- January 15, 2020
- Team Kalkine

Named after Frank A. Sortino, the Sortino ratio is defined as a variant of **Sharpe ratio** that segregates the volatility of a portfolio on the negative side from the overall volatility. It does so by using an asset’s **standard deviation** on the downside or by using the negative standard deviation.

Ideally, just like Sharpe ratio, Sortino ratio could be defined as a statistical tool that is used to evaluate the risk-adjusted return of a portfolio.

In general, while the overall volatility of a portfolio affects the risk profile of the underlying asset, investors are generally more concerned about the downside risk rather than the overall risk as volatility on the above side relates to a higher return.

Statistically, any fluctuation from the mean return value of a portfolio should be considered as a risk; however, it is the negative volatility which impacts the overall value of a portfolio.

Thus, investors, by nature, are more concerned towards the downside risk, which leads to some statistical concepts like semi-variance, **semi-standard deviation**, and Sortino ratio.

For calculation, the Sortino ratio is calculated by considering the difference between the portfolio returns and the risk-free rate and then divide the numerator by the semi-deviation.

Sortino ratio could be used in both the forward-looking sense and as a measure of historical risk. Investors could use the ratio in the forward-looking context by considering the expected return of the portfolio in the equation.

Likewise, investors can use the ratio to study the historical risk of a portfolio by considring the actual return of the portfolio into the equation.

Assume a portfolio with following annual returns.

**Step 1 **

The first step involves the calculation of the mean return of the portfolio.

**Step 2 **

Calculate the dispersion around the mean or the excess return above the mean.

**Step 3 **

The next step post calculating the mean to separate the negative returns from positive returns. The same could be done either manually or by using the ** IF** function in the Microsoft excel as

**Step 4 **

Measure the squared deviation of the negative returns.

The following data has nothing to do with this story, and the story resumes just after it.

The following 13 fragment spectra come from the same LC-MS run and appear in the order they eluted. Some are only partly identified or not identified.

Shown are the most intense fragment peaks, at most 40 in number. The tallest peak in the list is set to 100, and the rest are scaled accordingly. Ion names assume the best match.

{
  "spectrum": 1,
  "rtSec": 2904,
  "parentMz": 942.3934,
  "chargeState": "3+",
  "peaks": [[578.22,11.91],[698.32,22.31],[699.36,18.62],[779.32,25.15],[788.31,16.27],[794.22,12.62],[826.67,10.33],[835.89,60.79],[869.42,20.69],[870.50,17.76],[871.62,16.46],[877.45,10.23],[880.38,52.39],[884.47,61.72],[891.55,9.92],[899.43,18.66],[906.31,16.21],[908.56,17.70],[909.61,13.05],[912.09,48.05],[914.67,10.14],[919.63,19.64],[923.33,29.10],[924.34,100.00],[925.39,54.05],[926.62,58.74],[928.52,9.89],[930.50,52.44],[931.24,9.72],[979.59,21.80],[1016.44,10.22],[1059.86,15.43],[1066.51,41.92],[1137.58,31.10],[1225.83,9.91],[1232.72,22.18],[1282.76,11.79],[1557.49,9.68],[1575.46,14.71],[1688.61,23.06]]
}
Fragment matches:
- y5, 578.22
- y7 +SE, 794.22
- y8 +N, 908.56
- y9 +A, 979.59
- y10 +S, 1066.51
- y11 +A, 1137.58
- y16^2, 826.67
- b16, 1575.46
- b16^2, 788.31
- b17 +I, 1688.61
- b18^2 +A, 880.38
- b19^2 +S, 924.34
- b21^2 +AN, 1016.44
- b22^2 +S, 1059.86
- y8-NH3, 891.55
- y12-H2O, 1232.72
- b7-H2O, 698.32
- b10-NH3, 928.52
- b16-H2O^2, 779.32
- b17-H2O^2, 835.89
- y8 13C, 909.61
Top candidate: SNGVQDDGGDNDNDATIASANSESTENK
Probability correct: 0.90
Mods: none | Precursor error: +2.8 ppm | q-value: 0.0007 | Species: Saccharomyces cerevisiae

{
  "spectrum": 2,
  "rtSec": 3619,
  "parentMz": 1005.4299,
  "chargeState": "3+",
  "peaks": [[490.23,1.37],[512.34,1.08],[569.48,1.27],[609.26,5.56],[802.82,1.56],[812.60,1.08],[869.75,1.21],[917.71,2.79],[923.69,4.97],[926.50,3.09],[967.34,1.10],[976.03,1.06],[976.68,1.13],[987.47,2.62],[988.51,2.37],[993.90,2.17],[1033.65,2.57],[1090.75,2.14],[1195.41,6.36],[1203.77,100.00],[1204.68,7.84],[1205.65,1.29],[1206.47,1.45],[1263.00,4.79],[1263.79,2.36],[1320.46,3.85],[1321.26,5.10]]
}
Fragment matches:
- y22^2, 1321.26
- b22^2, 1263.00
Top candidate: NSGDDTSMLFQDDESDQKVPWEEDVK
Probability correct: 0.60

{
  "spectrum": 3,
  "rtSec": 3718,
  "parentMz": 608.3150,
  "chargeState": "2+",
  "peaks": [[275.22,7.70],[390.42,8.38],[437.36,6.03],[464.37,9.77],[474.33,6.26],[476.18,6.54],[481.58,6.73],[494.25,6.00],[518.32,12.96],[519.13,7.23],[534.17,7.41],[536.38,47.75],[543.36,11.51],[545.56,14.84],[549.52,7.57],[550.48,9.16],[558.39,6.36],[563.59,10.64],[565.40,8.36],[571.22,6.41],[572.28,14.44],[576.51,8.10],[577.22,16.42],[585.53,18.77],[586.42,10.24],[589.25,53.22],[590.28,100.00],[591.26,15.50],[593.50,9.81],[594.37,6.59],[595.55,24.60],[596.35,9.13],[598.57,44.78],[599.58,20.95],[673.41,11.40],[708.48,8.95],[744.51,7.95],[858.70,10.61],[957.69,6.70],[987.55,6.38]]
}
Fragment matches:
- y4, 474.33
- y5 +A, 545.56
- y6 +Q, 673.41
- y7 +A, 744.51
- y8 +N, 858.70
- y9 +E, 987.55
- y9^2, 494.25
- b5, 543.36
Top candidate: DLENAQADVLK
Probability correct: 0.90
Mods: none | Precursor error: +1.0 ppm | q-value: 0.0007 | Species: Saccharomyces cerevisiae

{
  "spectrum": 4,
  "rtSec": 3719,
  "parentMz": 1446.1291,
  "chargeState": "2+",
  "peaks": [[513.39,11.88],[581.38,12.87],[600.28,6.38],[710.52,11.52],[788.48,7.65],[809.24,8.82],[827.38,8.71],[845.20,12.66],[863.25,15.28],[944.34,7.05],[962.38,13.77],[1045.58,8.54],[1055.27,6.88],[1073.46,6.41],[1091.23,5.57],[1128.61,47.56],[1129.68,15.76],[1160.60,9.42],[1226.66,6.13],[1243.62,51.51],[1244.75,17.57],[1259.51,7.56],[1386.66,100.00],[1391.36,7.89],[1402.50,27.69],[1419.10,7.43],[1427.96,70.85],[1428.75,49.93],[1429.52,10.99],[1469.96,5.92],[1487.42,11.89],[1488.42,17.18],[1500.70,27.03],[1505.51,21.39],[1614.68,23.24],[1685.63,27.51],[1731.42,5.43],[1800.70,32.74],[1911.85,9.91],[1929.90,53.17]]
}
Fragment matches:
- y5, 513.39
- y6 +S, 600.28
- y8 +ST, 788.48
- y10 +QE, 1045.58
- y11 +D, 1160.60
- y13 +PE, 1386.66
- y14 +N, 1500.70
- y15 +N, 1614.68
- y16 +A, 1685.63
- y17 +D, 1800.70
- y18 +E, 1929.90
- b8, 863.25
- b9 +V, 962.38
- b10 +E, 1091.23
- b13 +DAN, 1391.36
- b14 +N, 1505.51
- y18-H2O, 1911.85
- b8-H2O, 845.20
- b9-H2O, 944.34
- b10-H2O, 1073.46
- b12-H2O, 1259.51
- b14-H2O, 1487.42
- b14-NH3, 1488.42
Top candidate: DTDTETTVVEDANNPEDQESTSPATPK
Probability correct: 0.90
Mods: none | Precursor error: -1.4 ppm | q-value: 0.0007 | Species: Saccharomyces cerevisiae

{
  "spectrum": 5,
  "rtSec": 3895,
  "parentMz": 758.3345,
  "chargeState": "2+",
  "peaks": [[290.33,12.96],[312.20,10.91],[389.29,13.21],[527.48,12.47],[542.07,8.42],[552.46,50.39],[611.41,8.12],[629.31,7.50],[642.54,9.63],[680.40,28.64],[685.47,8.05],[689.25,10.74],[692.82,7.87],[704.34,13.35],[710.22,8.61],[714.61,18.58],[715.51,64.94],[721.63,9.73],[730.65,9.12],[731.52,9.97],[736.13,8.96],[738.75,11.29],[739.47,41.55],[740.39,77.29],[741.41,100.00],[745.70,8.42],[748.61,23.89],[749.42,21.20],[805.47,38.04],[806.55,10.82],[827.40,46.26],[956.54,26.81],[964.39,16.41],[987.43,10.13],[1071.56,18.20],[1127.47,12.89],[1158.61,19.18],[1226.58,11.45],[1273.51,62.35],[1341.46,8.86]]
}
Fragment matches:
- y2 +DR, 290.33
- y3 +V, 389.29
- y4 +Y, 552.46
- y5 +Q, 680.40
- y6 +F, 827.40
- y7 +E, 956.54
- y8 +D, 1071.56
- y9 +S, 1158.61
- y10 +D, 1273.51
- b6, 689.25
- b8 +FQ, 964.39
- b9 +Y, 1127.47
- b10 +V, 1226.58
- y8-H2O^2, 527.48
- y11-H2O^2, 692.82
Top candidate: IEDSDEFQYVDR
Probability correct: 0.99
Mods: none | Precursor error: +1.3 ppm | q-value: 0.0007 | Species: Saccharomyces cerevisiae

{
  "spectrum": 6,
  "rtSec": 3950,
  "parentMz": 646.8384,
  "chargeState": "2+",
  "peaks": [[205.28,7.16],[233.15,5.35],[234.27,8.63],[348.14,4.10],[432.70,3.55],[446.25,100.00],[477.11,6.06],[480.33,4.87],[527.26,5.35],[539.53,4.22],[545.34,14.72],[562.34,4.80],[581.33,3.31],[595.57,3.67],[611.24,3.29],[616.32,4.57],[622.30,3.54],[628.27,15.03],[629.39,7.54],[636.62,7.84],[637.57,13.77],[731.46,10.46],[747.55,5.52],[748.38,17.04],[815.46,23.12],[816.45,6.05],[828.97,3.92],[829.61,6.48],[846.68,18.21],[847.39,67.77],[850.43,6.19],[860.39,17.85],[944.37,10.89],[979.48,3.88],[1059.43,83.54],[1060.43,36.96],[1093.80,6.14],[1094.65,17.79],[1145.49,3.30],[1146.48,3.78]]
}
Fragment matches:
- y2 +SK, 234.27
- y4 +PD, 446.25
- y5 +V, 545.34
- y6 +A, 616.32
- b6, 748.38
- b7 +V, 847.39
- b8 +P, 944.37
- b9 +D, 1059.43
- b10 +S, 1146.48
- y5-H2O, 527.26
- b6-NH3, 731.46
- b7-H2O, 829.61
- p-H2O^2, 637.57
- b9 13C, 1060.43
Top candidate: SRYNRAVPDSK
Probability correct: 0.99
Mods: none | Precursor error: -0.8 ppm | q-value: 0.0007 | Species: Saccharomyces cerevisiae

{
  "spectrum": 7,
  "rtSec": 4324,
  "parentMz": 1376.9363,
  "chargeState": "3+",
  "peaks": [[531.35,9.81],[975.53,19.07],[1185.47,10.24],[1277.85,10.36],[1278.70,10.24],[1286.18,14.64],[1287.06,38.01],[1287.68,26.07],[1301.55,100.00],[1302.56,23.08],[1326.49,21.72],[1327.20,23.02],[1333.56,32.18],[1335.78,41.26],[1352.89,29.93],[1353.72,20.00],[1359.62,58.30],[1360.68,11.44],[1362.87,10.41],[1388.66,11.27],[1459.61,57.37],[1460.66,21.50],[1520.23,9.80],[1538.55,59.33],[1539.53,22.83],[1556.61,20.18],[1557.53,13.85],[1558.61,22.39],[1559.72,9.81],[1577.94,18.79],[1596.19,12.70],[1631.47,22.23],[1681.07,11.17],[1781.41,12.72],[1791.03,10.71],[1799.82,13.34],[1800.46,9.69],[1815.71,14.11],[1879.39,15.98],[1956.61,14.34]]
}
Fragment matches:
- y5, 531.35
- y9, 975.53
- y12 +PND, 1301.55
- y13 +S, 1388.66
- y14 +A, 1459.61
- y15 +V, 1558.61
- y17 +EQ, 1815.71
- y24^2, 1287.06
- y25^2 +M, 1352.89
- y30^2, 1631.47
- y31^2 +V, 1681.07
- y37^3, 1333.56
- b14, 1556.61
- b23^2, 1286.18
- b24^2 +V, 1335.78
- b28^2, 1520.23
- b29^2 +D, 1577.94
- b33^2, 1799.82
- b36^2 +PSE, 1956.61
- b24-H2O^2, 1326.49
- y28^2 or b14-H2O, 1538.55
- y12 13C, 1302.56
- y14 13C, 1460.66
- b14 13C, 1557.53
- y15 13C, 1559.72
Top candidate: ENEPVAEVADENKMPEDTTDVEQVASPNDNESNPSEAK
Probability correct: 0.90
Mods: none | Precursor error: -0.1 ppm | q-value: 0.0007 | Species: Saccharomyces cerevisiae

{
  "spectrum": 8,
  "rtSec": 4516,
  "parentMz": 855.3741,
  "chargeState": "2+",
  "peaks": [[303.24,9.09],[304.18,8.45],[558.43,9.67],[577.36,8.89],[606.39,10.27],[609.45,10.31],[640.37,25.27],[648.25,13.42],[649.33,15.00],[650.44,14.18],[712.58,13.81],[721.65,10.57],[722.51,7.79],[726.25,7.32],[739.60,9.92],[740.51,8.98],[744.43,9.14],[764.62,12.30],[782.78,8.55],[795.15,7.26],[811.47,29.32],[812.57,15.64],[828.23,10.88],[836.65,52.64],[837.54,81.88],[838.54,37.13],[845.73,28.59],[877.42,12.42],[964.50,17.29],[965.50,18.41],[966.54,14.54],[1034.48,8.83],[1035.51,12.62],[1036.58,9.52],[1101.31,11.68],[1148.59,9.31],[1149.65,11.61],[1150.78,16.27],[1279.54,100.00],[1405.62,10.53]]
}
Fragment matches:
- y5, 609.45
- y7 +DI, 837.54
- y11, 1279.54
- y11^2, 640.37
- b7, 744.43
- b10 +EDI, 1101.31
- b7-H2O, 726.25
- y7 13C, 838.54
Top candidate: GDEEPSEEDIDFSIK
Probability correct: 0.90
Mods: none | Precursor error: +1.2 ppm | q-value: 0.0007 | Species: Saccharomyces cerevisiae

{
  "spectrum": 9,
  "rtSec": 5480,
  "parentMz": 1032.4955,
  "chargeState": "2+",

**Step 5 **

Once we have the squared dispersion of negative returns; the next step is to add them and divide the same by the total number of observations to reach the semi-variance.

So, the squared deviation of negative returns for the series is 374.15.

I.e., 37.41

Post calculating the semi-variance; the next step is to calculate the semi-deviation or the semi-standard deviation by taking the square root of semi-variance.

I.e., 6.12

Next, we need the expected return of the portfolio and the risk-free rate. For simplicity, let us assume that the mean return of the portfolio is the expected return or the actual return, and assume the risk-free rate to be 5 per cent.

*Thus, the Sortino ratio for the above portfolio would be 2.32 *

On a standalone basis, the portfolio expected return is 19.21 per cent with a 6.12 per cent downside risk. Thus, a ratio of 2.32 means that each unit of risk is covering more than two units of return.

However, as the Sortino ratio is a ratio, it usually makes more sense in the cross-sectional setting, and just like Sharpe ratio, various portfolios in the market could be compared on the basis of their Sortino ratio.

As a thumb rule, a higher Sortino ratio is usually desired as that reflects more units of reward for every additional unit of risk.

The Sortino ratio is a variant of the Sharpe ratio as it also utilises the volatility or the risk of a portfolio to measure the performance.

The only difference between both the ratios is that Sortino ratio only focuses on negative dispersion as investors are more concerned about the downside than the upside as compared to the Sharpe ratio that utilises the overall risk to measure the performance of a portfolio.

Ideally, in statistics, any deviation from the mean value, be it on the negative side or on the positive side is considered as a risk.

Many institutions tend to give preference to Sharpe ratio over Sortino ratio as it captures the overall risk of a portfolio; thus, tends to give a near to perfect idea of the expected fluctuation in the portfolio return in a forward-looking context.

Likewise, as many investors are usually concerned about the overall value of a portfolio, they tend to focus more on the downside risk as the same decreases the value of a portfolio.

Thus, the use or trade-off between the Sharpe ratio and the Sortino ratio depends upon the risk profile of an investor.